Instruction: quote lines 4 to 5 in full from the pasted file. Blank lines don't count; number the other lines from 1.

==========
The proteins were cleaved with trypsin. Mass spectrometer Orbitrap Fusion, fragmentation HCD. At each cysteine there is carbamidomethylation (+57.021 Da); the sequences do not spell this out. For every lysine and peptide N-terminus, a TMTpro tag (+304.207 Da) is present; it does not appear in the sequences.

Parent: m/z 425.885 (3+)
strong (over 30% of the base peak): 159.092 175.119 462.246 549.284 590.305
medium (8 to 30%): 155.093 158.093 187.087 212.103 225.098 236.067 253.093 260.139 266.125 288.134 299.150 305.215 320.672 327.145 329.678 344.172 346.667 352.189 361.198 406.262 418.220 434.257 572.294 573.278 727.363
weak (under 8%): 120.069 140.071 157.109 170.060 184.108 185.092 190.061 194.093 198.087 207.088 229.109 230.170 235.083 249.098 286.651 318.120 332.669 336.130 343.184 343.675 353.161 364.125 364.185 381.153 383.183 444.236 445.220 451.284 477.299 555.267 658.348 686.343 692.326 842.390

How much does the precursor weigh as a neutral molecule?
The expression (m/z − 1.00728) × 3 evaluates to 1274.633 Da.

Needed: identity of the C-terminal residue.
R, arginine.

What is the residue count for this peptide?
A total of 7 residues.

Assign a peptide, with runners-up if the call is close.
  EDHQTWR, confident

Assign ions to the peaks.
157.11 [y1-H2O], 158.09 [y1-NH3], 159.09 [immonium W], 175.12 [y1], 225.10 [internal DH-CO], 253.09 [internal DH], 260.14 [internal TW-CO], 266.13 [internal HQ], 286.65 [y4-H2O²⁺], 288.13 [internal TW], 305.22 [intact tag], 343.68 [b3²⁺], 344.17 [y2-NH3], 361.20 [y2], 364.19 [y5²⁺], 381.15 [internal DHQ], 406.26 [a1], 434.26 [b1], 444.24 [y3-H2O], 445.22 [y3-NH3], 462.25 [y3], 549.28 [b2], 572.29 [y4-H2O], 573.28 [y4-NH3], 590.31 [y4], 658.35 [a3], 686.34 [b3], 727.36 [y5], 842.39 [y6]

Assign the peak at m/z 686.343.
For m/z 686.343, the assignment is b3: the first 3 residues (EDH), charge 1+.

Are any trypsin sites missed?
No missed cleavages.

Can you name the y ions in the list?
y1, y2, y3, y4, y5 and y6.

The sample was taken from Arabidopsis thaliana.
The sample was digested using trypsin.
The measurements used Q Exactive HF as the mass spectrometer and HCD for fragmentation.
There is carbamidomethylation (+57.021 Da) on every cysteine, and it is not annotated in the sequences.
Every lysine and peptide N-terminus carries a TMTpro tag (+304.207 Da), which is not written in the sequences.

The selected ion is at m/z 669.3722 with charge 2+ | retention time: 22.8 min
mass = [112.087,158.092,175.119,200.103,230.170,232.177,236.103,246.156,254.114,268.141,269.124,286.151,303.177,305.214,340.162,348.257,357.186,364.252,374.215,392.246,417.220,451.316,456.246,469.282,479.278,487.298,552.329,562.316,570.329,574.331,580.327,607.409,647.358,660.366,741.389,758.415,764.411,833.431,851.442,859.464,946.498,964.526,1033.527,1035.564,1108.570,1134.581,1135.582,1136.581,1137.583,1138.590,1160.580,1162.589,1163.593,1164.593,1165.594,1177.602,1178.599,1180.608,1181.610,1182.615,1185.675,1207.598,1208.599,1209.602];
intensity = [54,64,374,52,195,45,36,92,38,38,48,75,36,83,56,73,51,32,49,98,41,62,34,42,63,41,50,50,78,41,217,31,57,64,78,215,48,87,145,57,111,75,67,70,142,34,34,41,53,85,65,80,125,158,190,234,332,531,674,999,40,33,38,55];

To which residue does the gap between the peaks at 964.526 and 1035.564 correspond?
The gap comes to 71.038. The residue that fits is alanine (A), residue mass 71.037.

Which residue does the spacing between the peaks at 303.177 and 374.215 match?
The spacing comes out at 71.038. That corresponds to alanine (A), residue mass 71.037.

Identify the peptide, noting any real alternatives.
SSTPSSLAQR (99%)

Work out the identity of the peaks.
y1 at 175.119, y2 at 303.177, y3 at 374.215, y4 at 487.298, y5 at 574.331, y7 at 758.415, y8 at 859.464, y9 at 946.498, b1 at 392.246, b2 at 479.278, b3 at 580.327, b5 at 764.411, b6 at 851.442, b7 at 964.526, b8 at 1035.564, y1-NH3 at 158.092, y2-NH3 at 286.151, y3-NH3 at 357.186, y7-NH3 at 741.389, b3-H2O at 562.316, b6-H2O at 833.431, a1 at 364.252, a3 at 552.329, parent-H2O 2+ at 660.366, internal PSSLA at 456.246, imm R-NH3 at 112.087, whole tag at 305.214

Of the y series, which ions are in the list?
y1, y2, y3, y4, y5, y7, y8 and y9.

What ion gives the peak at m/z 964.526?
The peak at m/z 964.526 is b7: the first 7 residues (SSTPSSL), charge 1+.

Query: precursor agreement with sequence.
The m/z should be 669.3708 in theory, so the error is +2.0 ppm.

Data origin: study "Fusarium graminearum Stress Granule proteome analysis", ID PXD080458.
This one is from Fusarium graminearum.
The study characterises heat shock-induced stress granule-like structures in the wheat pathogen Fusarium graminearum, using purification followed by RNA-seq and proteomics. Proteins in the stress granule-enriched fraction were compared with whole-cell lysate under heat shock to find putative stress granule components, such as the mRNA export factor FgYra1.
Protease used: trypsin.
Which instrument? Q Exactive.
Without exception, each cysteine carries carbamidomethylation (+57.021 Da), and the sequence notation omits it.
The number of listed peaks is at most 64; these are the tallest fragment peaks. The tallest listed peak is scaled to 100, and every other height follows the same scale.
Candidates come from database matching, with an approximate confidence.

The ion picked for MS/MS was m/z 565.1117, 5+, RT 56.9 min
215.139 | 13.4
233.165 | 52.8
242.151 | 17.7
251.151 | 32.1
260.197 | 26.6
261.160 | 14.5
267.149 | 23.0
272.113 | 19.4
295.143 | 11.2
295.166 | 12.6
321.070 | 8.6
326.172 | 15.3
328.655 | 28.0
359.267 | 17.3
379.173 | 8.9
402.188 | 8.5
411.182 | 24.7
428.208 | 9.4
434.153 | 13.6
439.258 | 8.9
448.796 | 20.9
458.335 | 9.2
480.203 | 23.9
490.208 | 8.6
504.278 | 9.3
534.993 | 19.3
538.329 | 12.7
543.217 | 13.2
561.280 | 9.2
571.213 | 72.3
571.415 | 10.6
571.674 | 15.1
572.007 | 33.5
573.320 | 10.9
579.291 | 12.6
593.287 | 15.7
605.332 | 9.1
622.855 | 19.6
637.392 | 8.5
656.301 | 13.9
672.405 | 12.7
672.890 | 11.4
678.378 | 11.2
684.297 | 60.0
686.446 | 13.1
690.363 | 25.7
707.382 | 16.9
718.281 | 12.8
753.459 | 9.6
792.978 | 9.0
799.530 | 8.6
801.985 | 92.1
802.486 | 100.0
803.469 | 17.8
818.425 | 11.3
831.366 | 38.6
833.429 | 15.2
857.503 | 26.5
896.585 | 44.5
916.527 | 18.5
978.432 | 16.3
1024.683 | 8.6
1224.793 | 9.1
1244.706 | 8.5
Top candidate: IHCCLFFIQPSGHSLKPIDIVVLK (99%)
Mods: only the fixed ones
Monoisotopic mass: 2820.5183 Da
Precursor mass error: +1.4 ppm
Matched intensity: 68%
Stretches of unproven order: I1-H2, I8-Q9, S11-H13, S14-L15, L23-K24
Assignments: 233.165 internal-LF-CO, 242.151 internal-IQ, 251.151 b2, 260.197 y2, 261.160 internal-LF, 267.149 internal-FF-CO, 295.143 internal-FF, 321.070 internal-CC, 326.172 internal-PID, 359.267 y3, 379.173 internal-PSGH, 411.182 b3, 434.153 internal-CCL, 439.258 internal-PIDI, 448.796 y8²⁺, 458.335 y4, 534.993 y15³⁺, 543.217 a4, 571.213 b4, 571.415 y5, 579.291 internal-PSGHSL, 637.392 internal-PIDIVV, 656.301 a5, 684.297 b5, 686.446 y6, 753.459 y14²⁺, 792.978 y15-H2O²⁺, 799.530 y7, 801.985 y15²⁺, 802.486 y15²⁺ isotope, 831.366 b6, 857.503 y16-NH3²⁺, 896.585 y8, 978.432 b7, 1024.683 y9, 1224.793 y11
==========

medium (8 to 30%): 155.093 158.093 187.087 212.103 225.098 236.067 253.093 260.139 266.125 288.134 299.150 305.215 320.672 327.145 329.678 344.172 346.667 352.189 361.198 406.262 418.220 434.257 572.294 573.278 727.363
weak (under 8%): 120.069 140.071 157.109 170.060 184.108 185.092 190.061 194.093 198.087 207.088 229.109 230.170 235.083 249.098 286.651 318.120 332.669 336.130 343.184 343.675 353.161 364.125 364.185 381.153 383.183 444.236 445.220 451.284 477.299 555.267 658.348 686.343 692.326 842.390